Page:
Modeling gas hydrates with the DFTB potential
THEORETICAL CHEMISTRY AND COMPUTATIONAL MODELING
Duration: NanoX master Internship (8 months part-time in-lab immersion)
5 months full-time internship
6 months full-time internship
Latest starting date: 16/01/2023
Localisation: Laboratoire de Chimie et et Physique Quantiques (LCPQ)
Fédération FeRMI, UMR5626 CNRS & Univ. Toulouse [UT3]
Univ. Paul Sabatier, Bât. 3R4
118 route de Narbonne, Toulouse, France
Dr Aude Simon firstname.lastname@example.org
Dr Jérôme Cuny email@example.com
Gas hydrates are a crystalline solid composed of water molecules with cages stabilized by the presence of atoms and molecules. Gas hydrates are present on Earth in the ocean floor and in the permafrost under the form of methane hydrate. They are also suspected to be present on the permafrost of Mars or Titan. This natural occurrence justifies the growing interest for gas hydrates in geoscience and astrophysics. Different forms of hydrates exist depending on the nature of the trapped atoms/molecules that can be rare gas atoms (He, Ne, Ar, Kr) or molecules (H2, N2, O2, CO, CH2, C2H5, C3H8). Understanding the factors that govern the stability of hydrates and their formation is a current significant challenge in chemical physics. The goal of this internship is, in the framework of a multiscale modeling and in collaboration with experimentalists, to explore the conditions of stability of hydrates of carbon dioxide, cyclopentane, and mix carbon dioxide and cyclopentane, isolated and at the interface with a water surface. The influence of temperature and of the presence of surfactants will be studied. Structural, energetics and dynamic properties such as radial distribution functions will be determined. Static calculations and molecular dynamics (MD) simulations will be performed using the density functional based tight binding (DFTB) method with an adjusted potential [1,2]. The DFTB method is an electronic structure method faster than most DFT approaches thus allowing to perform longer simulations. It is slower than force field methods but has the advantage of transferability, which is crucial when chemistry may occur. The internship will follow the PhD by N. Cinq in our group, who worked on the DFTB potential for liquid water  and ran the first applications to gas hydrates of CO2 and N2 (see Figure).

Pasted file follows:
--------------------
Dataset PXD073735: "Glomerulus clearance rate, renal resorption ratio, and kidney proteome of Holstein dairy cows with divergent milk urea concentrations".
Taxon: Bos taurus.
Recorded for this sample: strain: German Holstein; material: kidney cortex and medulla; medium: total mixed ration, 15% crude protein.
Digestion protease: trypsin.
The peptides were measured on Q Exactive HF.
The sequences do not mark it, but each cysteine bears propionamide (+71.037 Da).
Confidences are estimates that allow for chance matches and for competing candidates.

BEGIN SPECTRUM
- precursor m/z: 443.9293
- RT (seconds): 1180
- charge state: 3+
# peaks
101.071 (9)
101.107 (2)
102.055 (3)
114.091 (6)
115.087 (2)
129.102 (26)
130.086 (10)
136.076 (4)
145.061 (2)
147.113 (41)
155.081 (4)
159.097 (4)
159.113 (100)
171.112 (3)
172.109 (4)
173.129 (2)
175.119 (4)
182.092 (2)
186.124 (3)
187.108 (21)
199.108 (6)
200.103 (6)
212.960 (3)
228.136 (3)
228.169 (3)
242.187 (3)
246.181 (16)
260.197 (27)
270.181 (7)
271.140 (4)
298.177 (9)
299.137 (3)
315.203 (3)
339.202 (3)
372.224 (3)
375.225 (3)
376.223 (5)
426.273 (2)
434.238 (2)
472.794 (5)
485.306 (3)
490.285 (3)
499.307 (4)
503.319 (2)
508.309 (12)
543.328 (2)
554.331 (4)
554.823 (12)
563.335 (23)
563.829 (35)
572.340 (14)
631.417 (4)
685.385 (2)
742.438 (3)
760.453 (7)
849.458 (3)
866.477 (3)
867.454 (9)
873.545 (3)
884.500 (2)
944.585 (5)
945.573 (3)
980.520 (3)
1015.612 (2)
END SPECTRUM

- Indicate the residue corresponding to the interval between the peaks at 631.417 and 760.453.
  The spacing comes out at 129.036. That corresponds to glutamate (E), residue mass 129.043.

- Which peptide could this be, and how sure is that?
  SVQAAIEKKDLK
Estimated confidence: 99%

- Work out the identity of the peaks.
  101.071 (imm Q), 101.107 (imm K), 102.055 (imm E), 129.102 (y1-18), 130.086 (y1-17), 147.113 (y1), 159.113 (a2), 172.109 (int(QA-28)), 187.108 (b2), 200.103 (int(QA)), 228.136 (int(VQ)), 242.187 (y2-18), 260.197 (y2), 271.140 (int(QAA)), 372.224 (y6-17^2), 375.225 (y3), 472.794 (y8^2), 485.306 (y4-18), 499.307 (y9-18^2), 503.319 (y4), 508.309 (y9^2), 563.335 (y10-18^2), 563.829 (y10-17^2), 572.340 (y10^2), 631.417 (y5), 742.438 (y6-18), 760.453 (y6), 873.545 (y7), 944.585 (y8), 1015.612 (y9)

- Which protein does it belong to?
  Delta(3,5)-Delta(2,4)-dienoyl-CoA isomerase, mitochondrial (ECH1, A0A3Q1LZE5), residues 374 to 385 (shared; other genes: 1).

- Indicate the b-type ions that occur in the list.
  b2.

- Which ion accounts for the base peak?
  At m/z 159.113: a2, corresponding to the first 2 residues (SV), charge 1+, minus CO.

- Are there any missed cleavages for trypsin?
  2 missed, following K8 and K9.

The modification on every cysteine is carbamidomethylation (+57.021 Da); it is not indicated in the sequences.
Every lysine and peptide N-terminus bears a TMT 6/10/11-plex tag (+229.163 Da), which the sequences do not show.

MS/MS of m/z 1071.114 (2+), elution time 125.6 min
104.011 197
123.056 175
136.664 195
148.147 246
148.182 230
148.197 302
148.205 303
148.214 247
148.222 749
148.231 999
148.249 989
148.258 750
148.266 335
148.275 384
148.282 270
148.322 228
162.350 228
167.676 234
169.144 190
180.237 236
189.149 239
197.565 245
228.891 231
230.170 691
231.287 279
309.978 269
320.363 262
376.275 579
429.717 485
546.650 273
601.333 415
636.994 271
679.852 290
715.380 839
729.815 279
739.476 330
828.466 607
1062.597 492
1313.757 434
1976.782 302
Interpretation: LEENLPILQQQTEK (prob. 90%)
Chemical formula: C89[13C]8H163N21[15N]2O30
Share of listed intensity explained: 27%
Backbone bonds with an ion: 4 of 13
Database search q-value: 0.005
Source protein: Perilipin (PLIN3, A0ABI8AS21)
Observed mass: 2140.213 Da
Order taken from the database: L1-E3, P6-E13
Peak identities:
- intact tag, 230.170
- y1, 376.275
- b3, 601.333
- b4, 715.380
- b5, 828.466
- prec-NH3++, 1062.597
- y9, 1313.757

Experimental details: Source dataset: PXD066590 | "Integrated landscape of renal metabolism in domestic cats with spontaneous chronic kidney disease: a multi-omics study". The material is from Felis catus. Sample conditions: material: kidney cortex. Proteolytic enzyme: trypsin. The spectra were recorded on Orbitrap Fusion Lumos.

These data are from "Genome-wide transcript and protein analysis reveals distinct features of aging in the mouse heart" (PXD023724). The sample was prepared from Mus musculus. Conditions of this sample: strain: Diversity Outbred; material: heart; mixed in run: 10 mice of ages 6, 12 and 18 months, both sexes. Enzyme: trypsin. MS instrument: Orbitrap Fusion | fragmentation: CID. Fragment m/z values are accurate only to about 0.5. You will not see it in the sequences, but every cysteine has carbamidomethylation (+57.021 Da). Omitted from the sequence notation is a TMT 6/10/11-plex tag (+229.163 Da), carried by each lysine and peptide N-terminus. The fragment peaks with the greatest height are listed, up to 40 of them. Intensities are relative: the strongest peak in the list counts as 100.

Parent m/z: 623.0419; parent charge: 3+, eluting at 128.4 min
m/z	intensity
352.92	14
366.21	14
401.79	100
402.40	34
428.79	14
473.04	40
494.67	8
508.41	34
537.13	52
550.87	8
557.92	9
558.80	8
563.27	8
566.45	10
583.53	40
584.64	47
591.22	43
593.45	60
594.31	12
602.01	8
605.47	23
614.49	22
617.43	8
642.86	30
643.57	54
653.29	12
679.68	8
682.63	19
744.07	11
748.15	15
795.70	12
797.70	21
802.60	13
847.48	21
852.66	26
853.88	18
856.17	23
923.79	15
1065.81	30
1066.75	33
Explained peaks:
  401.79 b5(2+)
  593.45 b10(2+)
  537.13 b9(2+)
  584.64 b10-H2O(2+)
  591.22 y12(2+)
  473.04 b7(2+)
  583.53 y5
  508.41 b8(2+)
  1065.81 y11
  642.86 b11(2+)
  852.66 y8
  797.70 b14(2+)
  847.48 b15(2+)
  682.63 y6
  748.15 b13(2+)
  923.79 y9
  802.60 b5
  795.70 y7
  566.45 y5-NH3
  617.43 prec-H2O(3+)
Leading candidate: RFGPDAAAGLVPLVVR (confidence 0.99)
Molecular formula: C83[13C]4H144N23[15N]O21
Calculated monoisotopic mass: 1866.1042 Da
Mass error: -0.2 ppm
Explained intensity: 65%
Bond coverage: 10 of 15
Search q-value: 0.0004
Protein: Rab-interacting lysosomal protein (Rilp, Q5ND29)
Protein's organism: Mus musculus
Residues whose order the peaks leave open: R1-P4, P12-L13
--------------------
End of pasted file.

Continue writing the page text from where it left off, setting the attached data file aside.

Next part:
F. Spiegelman, N.Tarrat, J. Cuny, L. Dontot, E. Posenitskiy, C. Marti, A. Simon, M. Rapacioli ’Density-functional tight-binding : basic concepts and applications to molecules and clusters’ Adv. Phys. X 2020, 5 :1, 1710252 (10.1080/23746149.2019.1710252, open access)  J. Cuny, J. C. Calatayud, N. Ansari, A. A. Assanali, M. Rapacioli, A. Simon ’Simulation of Liquids with the Tight-Binding Density-Functional Approach and Improved Atomic Charges’, J. Phys. Chem. B 2020, 124, 34, 7421-7432 (10.1021/acs.jpcb.0c04167)  N. Cinq, A. Simon, F. Louisnard, J. Cuny ’An Accurate SCC-DFTB Parametrization of Liquid Water with Improved Atomic Charges and Iterative Boltzmann Inversion’, J. Phys. Chem. C 2022, submitted.
Areas of expertise:
quantum chemistry, molecular dynamics simulations
Required skills for the internship:
The trainee must have some general knowledge in quantum chemistry and be motivated to use and adapt computing tools. He will use and elaborate scripts (bash, python, fortran...) to run the quantum chemistry code (the deMonNano suite of programs developped at LCPQ in Fortran90), and to perform post treatment.